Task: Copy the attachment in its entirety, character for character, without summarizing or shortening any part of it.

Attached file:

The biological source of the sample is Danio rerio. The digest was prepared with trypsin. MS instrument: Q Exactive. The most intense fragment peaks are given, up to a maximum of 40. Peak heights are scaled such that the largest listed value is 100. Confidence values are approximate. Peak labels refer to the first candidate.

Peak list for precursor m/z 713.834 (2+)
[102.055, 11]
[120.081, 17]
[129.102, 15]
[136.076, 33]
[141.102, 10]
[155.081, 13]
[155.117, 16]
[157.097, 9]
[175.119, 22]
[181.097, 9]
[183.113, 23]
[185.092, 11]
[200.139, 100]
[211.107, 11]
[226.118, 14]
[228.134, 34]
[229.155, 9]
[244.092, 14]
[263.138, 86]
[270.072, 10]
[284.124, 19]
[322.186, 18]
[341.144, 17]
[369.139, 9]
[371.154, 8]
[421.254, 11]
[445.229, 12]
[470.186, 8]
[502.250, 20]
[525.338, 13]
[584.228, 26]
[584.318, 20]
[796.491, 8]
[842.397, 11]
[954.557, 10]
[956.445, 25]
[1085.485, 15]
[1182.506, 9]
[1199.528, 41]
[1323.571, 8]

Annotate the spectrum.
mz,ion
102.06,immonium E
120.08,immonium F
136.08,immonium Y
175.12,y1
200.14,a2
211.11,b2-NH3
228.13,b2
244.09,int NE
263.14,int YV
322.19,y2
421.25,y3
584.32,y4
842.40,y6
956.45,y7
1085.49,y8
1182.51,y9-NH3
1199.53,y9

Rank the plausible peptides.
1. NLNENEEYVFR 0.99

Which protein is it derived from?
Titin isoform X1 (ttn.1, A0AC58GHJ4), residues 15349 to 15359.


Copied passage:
The biological source of the sample is Danio rerio. The digest was prepared with trypsin. MS instrument: Q Exactive. The most intense fragment peaks are given, up to a maximum of 40. Peak heights are scaled such that the largest listed value is 100. Confidence values are approximate. Peak labels refer to the first candidate.

Peak list for precursor m/z 713.834 (2+)
[102.055, 11]
[120.081, 17]
[129.102, 15]
[136.076, 33]
[141.102, 10]
[155.081, 13]
[155.117, 16]
[157.097, 9]
[175.119, 22]
[181.097, 9]
[183.113, 23]
[185.092, 11]
[200.139, 100]
[211.107, 11]
[226.118, 14]
[228.134, 34]
[229.155, 9]
[244.092, 14]
[263.138, 86]
[270.072, 10]
[284.124, 19]
[322.186, 18]
[341.144, 17]
[369.139, 9]
[371.154, 8]
[421.254, 11]
[445.229, 12]
[470.186, 8]
[502.250, 20]
[525.338, 13]
[584.228, 26]
[584.318, 20]
[796.491, 8]
[842.397, 11]
[954.557, 10]
[956.445, 25]
[1085.485, 15]
[1182.506, 9]
[1199.528, 41]
[1323.571, 8]

Annotate the spectrum.
mz,ion
102.06,immonium E
120.08,immonium F
136.08,immonium Y
175.12,y1
200.14,a2
211.11,b2-NH3
228.13,b2
244.09,int NE
263.14,int YV
322.19,y2
421.25,y3
584.32,y4
842.40,y6
956.45,y7
1085.49,y8
1182.51,y9-NH3
1199.53,y9

Rank the plausible peptides.
1. NLNENEEYVFR 0.99

Which protein is it derived from?
Titin isoform X1 (ttn.1, A0AC58GHJ4), residues 15349 to 15359.